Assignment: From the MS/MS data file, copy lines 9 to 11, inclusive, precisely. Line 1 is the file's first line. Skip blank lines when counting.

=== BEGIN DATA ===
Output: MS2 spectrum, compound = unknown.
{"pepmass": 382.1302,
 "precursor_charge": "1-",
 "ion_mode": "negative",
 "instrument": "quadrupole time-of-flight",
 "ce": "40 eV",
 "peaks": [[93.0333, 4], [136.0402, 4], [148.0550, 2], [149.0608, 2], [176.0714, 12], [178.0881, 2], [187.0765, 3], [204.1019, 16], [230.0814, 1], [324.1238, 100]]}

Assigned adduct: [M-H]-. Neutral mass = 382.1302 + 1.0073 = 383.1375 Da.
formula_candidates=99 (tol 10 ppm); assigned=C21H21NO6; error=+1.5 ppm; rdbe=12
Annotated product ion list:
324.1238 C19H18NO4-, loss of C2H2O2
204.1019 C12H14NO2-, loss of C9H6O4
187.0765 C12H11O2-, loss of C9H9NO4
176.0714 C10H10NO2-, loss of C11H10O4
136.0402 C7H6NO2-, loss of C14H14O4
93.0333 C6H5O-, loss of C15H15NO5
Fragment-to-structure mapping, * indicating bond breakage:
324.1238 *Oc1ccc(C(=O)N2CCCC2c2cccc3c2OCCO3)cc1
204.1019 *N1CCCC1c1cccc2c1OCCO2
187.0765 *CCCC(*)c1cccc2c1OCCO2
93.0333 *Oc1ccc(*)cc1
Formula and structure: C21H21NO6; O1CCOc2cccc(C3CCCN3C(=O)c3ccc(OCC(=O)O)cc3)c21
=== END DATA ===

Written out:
formula_candidates=99 (tol 10 ppm); assigned=C21H21NO6; error=+1.5 ppm; rdbe=12
Annotated product ion list:
324.1238 C19H18NO4-, loss of C2H2O2